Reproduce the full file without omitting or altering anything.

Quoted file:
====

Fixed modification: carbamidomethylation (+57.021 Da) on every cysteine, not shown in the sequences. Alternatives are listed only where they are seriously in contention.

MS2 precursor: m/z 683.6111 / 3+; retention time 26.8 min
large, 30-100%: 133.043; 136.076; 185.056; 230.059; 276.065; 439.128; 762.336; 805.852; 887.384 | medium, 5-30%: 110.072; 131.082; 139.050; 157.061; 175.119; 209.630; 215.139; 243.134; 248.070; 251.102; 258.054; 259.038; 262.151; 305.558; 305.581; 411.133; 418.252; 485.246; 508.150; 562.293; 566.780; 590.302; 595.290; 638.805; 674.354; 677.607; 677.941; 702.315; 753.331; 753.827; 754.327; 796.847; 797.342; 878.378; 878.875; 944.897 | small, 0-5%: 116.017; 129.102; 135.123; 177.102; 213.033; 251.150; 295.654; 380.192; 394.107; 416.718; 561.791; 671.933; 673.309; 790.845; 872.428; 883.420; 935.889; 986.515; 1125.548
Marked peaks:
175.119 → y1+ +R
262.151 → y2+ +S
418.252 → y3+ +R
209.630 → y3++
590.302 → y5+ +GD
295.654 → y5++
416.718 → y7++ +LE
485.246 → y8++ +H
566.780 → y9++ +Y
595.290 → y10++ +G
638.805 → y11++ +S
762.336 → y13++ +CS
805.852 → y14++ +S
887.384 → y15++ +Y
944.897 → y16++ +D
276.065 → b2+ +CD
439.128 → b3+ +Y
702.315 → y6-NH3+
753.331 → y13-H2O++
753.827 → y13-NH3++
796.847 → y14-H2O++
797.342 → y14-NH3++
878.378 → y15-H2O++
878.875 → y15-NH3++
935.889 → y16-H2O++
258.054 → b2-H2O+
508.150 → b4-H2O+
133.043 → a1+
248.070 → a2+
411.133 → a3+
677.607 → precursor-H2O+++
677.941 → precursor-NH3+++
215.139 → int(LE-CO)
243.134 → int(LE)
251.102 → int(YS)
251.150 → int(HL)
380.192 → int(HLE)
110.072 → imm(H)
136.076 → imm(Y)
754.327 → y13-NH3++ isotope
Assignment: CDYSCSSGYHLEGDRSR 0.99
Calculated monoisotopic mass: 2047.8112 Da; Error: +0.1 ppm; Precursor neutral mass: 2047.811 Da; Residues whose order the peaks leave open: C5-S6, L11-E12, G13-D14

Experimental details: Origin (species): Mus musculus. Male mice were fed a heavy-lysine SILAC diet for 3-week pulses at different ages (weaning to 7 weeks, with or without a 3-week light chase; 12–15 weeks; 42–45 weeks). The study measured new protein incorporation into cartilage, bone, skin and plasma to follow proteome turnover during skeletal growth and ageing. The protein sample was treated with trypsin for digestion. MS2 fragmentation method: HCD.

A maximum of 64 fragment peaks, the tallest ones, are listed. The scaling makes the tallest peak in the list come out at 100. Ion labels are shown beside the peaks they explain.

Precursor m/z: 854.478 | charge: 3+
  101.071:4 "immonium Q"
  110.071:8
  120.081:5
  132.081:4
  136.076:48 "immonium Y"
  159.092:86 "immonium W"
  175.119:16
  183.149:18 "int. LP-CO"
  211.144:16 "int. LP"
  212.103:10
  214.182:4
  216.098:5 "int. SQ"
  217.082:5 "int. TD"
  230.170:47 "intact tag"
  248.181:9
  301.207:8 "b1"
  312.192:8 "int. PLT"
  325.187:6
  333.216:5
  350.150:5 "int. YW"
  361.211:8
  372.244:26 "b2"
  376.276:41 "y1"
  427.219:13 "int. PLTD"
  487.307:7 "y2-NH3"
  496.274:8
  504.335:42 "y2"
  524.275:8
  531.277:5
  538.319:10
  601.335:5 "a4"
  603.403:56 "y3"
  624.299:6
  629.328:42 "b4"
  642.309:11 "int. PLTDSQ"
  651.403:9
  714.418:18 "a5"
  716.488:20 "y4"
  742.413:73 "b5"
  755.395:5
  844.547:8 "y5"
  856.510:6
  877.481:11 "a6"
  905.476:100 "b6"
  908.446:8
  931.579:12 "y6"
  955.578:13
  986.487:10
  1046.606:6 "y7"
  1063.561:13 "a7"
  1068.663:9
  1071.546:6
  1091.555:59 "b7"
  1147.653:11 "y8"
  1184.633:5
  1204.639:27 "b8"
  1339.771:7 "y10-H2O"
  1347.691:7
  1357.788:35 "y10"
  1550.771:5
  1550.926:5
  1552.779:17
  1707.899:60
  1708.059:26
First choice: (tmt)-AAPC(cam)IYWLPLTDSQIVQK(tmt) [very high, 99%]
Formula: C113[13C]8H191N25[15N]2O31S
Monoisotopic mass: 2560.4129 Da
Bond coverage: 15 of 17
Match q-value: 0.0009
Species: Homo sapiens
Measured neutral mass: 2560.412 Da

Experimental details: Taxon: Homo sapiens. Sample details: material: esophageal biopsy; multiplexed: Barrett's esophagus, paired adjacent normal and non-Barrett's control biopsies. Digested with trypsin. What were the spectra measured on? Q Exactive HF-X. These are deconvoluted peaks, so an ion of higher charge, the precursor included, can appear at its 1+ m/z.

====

Fixed modification: carbamidomethylation (+57.021 Da) on every cysteine, not shown in the sequences. Alternatives are listed only where they are seriously in contention.

MS2 precursor: m/z 683.6111 / 3+; retention time 26.8 min
large, 30-100%: 133.043; 136.076; 185.056; 230.059; 276.065; 439.128; 762.336; 805.852; 887.384 | medium, 5-30%: 110.072; 131.082; 139.050; 157.061; 175.119; 209.630; 215.139; 243.134; 248.070; 251.102; 258.054; 259.038; 262.151; 305.558; 305.581; 411.133; 418.252; 485.246; 508.150; 562.293; 566.780; 590.302; 595.290; 638.805; 674.354; 677.607; 677.941; 702.315; 753.331; 753.827; 754.327; 796.847; 797.342; 878.378; 878.875; 944.897 | small, 0-5%: 116.017; 129.102; 135.123; 177.102; 213.033; 251.150; 295.654; 380.192; 394.107; 416.718; 561.791; 671.933; 673.309; 790.845; 872.428; 883.420; 935.889; 986.515; 1125.548
Marked peaks:
175.119 → y1+ +R
262.151 → y2+ +S
418.252 → y3+ +R
209.630 → y3++
590.302 → y5+ +GD
295.654 → y5++
416.718 → y7++ +LE
485.246 → y8++ +H
566.780 → y9++ +Y
595.290 → y10++ +G
638.805 → y11++ +S
762.336 → y13++ +CS
805.852 → y14++ +S
887.384 → y15++ +Y
944.897 → y16++ +D
276.065 → b2+ +CD
439.128 → b3+ +Y
702.315 → y6-NH3+
753.331 → y13-H2O++
753.827 → y13-NH3++
796.847 → y14-H2O++
797.342 → y14-NH3++
878.378 → y15-H2O++
878.875 → y15-NH3++
935.889 → y16-H2O++
258.054 → b2-H2O+
508.150 → b4-H2O+
133.043 → a1+
248.070 → a2+
411.133 → a3+
677.607 → precursor-H2O+++
677.941 → precursor-NH3+++
215.139 → int(LE-CO)
243.134 → int(LE)
251.102 → int(YS)
251.150 → int(HL)
380.192 → int(HLE)
110.072 → imm(H)
136.076 → imm(Y)
754.327 → y13-NH3++ isotope
Assignment: CDYSCSSGYHLEGDRSR 0.99
Calculated monoisotopic mass: 2047.8112 Da; Error: +0.1 ppm; Precursor neutral mass: 2047.811 Da; Residues whose order the peaks leave open: C5-S6, L11-E12, G13-D14

Experimental details: Origin (species): Mus musculus. Male mice were fed a heavy-lysine SILAC diet for 3-week pulses at different ages (weaning to 7 weeks, with or without a 3-week light chase; 12–15 weeks; 42–45 weeks). The study measured new protein incorporation into cartilage, bone, skin and plasma to follow proteome turnover during skeletal growth and ageing. The protein sample was treated with trypsin for digestion. MS2 fragmentation method: HCD.

A maximum of 64 fragment peaks, the tallest ones, are listed. The scaling makes the tallest peak in the list come out at 100. Ion labels are shown beside the peaks they explain.

Precursor m/z: 854.478 | charge: 3+
  101.071:4 "immonium Q"
  110.071:8
  120.081:5
  132.081:4
  136.076:48 "immonium Y"
  159.092:86 "immonium W"
  175.119:16
  183.149:18 "int. LP-CO"
  211.144:16 "int. LP"
  212.103:10
  214.182:4
  216.098:5 "int. SQ"
  217.082:5 "int. TD"
  230.170:47 "intact tag"
  248.181:9
  301.207:8 "b1"
  312.192:8 "int. PLT"
  325.187:6
  333.216:5
  350.150:5 "int. YW"
  361.211:8
  372.244:26 "b2"
  376.276:41 "y1"
  427.219:13 "int. PLTD"
  487.307:7 "y2-NH3"
  496.274:8
  504.335:42 "y2"
  524.275:8
  531.277:5
  538.319:10
  601.335:5 "a4"
  603.403:56 "y3"
  624.299:6
  629.328:42 "b4"
  642.309:11 "int. PLTDSQ"
  651.403:9
  714.418:18 "a5"
  716.488:20 "y4"
  742.413:73 "b5"
  755.395:5
  844.547:8 "y5"
  856.510:6
  877.481:11 "a6"
  905.476:100 "b6"
  908.446:8
  931.579:12 "y6"
  955.578:13
  986.487:10
  1046.606:6 "y7"
  1063.561:13 "a7"
  1068.663:9
  1071.546:6
  1091.555:59 "b7"
  1147.653:11 "y8"
  1184.633:5
  1204.639:27 "b8"
  1339.771:7 "y10-H2O"
  1347.691:7
  1357.788:35 "y10"
  1550.771:5
  1550.926:5
  1552.779:17
  1707.899:60
  1708.059:26
First choice: (tmt)-AAPC(cam)IYWLPLTDSQIVQK(tmt) [very high, 99%]
Formula: C113[13C]8H191N25[15N]2O31S
Monoisotopic mass: 2560.4129 Da
Bond coverage: 15 of 17
Match q-value: 0.0009
Species: Homo sapiens
Measured neutral mass: 2560.412 Da

Experimental details: Taxon: Homo sapiens. Sample details: material: esophageal biopsy; multiplexed: Barrett's esophagus, paired adjacent normal and non-Barrett's control biopsies. Digested with trypsin. What were the spectra measured on? Q Exactive HF-X. These are deconvoluted peaks, so an ion of higher charge, the precursor included, can appear at its 1+ m/z.